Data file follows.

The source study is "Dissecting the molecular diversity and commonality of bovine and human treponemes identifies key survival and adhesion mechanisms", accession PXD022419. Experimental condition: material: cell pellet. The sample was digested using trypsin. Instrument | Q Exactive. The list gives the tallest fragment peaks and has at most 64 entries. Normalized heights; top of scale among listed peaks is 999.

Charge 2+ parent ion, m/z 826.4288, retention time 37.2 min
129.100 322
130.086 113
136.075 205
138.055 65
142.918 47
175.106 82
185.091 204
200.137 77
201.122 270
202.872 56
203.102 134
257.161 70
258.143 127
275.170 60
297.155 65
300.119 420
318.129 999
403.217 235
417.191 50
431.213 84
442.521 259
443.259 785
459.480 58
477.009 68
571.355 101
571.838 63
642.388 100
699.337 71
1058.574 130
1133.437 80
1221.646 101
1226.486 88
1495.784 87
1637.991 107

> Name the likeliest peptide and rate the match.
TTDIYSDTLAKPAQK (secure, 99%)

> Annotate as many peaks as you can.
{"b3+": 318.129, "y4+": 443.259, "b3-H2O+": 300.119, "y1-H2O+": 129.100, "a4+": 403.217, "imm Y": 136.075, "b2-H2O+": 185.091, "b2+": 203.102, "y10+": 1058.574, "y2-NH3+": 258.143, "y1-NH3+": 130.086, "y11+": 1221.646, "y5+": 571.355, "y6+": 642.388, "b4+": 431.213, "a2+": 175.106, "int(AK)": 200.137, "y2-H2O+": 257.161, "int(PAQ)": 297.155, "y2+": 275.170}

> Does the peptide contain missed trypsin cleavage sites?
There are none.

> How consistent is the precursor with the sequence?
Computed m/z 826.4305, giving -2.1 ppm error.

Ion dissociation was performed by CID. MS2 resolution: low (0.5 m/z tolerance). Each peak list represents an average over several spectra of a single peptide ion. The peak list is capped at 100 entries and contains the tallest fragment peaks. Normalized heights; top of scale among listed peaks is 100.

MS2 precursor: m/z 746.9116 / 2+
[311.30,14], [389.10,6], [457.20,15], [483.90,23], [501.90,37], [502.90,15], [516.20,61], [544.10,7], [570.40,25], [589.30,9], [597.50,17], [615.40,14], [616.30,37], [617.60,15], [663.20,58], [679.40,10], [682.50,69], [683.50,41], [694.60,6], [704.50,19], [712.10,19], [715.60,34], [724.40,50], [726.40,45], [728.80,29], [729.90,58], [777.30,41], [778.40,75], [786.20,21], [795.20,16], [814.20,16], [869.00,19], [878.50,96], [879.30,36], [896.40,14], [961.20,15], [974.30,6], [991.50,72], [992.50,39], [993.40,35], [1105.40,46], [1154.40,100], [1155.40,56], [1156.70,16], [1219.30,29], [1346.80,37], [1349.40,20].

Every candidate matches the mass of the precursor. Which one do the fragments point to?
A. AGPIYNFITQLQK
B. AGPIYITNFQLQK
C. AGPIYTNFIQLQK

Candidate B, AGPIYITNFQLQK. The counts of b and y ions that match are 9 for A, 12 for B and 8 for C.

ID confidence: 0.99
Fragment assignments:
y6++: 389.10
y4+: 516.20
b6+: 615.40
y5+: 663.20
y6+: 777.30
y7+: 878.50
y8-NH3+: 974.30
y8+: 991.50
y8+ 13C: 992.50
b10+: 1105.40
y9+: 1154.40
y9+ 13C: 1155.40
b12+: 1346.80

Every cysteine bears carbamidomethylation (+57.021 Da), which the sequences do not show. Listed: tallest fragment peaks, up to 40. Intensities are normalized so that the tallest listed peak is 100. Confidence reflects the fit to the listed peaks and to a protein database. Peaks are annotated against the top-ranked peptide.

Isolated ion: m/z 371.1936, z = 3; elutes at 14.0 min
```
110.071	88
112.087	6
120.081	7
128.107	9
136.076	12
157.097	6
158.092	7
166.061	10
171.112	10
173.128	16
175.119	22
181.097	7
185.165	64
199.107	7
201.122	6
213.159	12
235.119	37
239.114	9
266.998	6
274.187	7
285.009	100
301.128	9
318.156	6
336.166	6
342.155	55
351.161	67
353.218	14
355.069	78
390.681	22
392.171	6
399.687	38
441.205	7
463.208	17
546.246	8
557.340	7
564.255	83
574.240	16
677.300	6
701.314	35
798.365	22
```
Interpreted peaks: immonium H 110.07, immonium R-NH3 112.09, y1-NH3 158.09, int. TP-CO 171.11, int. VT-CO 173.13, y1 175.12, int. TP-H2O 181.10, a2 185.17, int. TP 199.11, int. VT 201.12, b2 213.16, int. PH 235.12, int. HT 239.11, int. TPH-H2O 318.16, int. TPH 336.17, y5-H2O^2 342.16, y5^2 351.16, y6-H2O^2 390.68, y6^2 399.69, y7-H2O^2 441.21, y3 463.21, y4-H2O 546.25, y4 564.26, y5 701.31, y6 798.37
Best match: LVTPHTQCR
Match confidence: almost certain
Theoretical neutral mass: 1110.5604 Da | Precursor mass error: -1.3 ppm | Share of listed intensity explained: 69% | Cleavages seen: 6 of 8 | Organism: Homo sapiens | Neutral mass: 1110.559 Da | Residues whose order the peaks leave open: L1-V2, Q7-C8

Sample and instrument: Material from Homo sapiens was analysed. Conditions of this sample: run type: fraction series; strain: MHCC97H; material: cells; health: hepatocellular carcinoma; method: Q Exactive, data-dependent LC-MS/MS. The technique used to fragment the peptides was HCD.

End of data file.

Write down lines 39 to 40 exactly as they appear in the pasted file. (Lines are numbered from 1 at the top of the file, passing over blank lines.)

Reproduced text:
> Annotate as many peaks as you can.
{"b3+": 318.129, "y4+": 443.259, "b3-H2O+": 300.119, "y1-H2O+": 129.100, "a4+": 403.217, "imm Y": 136.075, "b2-H2O+": 185.091, "b2+": 203.102, "y10+": 1058.574, "y2-NH3+": 258.143, "y1-NH3+": 130.086, "y11+": 1221.646, "y5+": 571.355, "y6+": 642.388, "b4+": 431.213, "a2+": 175.106, "int(AK)": 200.137, "y2-H2O+": 257.161, "int(PAQ)": 297.155, "y2+": 275.170}